|-- ERR188383_chrX_1.fastq.gz
    |-- ERR188383_chrX_2.fastq.gz
    |-- ERR188401_chrX_1.fastq.gz
    |-- ERR188401_chrX_2.fastq.gz
    |-- ERR188428_chrX_1.fastq.gz
    |-- ERR188428_chrX_2.fastq.gz
    |-- ERR188454_chrX_1.fastq.gz
    |-- ERR188454_chrX_2.fastq.gz
    |-- ERR204916_chrX_1.fastq.gz
    `-- ERR204916_chrX_2.fastq.gz

4 directories, 36 files

A description of the data set is provided by geuvadis_phenodata.csv. Normally, you will have to prepare this file yourself; it will be used later in the Ballgown step.

cat chrX_data/geuvadis_phenodata.csv 

Now let's download the programs; have a look at the HISAT2 page to find the appropriate binary to download. I like to download programs in a src directory and link them to a bin directory, which is in my PATH.

# for OS X
cd ~/src
wget -c

# provide link to binaries in my bin directory
cd ~/bin/
ln -s ~/src/hisat2-2.1.0/hisat2* .
# some files were already linked
ln -s ~/src/hisat2-2.1.0/*.py .
ln: ./ File exists
ln: ./ File exists
ln: ./ File exists
ln: ./ File exists
ln: ./ File exists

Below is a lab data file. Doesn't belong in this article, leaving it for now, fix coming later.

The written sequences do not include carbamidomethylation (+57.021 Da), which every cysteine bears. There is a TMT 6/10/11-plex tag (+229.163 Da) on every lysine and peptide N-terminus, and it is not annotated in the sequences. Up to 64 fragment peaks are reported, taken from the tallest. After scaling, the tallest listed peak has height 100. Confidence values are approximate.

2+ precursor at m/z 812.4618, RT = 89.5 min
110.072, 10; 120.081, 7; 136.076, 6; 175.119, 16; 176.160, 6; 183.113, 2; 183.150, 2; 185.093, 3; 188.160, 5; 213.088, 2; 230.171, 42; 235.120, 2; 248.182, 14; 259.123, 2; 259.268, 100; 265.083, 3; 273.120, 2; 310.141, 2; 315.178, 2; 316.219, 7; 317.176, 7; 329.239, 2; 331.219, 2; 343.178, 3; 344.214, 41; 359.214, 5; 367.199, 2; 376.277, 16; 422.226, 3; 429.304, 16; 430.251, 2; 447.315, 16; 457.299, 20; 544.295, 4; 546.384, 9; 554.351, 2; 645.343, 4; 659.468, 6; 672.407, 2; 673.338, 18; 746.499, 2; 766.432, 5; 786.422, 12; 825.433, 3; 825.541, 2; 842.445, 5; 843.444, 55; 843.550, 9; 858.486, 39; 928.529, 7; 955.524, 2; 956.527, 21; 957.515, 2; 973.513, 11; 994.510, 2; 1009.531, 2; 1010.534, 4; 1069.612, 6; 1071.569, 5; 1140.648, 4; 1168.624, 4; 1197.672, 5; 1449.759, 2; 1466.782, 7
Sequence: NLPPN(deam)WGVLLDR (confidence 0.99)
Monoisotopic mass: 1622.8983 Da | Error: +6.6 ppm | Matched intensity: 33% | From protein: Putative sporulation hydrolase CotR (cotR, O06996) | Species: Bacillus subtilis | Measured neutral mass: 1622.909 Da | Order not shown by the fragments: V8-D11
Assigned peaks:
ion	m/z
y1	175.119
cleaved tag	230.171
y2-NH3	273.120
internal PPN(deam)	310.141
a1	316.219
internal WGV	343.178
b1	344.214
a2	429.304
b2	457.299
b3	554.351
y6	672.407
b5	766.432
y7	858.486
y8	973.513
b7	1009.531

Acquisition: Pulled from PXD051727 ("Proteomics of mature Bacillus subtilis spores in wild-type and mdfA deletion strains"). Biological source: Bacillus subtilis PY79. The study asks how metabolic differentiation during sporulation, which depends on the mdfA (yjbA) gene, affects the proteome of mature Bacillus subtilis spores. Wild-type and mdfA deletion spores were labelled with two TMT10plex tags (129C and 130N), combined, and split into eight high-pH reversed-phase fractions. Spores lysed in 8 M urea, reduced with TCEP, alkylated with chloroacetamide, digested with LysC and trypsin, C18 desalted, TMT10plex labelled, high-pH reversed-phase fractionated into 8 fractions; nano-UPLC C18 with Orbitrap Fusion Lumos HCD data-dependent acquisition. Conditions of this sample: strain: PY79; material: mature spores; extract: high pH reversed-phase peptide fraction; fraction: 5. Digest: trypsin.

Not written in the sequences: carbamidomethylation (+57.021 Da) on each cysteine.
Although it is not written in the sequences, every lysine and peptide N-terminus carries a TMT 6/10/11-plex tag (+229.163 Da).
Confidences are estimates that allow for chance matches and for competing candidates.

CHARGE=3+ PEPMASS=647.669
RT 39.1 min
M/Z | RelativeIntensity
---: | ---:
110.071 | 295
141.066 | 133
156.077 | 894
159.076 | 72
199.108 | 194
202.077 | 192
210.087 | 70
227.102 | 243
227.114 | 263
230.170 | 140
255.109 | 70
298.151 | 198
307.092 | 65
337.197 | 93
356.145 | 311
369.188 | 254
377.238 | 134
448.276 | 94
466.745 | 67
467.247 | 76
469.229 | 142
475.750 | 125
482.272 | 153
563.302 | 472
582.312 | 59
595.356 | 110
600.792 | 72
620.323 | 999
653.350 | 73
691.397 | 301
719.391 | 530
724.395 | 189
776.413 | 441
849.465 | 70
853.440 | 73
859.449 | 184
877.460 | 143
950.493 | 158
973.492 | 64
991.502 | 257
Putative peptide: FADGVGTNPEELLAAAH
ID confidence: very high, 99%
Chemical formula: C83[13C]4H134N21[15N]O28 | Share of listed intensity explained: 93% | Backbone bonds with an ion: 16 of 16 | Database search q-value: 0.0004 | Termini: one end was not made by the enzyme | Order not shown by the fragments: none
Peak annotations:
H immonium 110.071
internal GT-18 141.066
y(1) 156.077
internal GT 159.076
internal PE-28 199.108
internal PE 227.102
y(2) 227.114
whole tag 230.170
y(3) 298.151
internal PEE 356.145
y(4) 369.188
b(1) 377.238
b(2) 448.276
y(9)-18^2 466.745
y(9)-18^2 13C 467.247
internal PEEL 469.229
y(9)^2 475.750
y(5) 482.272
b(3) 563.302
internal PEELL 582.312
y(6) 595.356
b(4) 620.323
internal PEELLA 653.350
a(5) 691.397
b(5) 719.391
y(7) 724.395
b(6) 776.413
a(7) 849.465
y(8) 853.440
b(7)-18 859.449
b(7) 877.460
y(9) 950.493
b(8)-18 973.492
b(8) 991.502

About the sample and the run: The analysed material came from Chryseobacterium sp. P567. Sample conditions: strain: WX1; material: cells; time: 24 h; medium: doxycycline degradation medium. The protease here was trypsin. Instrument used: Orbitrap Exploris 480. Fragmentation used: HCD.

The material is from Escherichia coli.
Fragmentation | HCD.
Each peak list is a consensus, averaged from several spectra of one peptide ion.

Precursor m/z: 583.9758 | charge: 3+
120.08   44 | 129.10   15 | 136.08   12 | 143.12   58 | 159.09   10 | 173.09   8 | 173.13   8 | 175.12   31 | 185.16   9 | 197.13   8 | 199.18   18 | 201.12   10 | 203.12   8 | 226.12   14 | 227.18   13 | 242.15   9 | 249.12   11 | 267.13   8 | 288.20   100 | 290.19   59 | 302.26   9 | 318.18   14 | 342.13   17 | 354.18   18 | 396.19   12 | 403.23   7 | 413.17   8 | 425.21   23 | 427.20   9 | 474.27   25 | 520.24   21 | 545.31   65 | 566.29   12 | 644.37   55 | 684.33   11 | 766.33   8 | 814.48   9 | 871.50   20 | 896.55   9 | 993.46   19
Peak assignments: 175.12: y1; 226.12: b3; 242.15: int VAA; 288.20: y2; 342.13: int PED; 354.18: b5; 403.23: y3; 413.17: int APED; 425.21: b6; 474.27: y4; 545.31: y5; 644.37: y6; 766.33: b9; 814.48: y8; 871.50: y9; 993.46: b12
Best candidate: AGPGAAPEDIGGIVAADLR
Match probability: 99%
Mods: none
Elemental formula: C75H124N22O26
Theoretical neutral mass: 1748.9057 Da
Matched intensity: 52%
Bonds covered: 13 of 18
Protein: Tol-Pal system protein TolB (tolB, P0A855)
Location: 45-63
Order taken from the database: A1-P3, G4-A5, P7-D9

Again, take a look at the StringTie page to find the appropriate binary to download.

# for OS X
cd ~/src
wget -c
tar xzf stringtie-1.3.3b.OSX_x86_64.tar.gz

# provide link to binary in my bin directory
cd ~/bin/
ln -s ~/src/stringtie-1.3.3b.OSX_x86_64/stringtie

The gffcompare tool needs to be compiled.

cd ~/src/
git clone
git clone
cd gffcompare
make release

# link again
cd ~/bin/
ln -s ~/src/gffcompare/gffcompare

Download SAMtools from and compile.

# unzip and compile
tar xjf samtools-1.6.tar.bz2 
cd samtools-1.6

# link samtools
cd ~/bin
ln -s ~/src/samtools-1.6/samtools

Ballgown is a Bioconductor package, so we need to install that using R. While we are at it, we will install various dependencies too.


biocLite(c("alyssafrazee/RSkittleBrewer", "ballgown", "genefilter"))

Now that we have downloaded and prepared all the required programs, we can start the analysis!